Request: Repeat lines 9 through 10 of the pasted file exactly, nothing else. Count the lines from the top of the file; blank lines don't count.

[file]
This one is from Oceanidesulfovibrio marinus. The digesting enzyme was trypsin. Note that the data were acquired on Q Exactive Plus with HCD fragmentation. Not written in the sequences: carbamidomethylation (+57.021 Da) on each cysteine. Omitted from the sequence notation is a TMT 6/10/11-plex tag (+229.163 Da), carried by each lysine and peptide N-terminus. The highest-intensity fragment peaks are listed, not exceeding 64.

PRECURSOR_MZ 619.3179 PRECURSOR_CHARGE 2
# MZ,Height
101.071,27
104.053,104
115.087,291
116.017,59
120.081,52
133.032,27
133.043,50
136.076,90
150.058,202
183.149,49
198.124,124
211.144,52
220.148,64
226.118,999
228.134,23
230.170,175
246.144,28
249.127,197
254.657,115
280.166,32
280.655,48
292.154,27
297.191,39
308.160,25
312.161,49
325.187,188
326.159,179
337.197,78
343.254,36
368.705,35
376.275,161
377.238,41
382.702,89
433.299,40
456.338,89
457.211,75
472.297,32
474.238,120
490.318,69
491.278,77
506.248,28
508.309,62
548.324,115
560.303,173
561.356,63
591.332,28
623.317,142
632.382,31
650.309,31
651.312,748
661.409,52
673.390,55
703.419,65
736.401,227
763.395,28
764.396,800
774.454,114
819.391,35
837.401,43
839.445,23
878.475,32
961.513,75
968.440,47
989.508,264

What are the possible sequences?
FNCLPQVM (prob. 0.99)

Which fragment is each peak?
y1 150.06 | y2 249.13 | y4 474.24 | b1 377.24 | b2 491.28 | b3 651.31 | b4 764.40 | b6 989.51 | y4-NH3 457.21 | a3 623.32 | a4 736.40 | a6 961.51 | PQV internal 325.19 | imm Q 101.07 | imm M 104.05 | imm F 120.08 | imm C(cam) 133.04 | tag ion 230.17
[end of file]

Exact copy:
133.032,27
133.043,50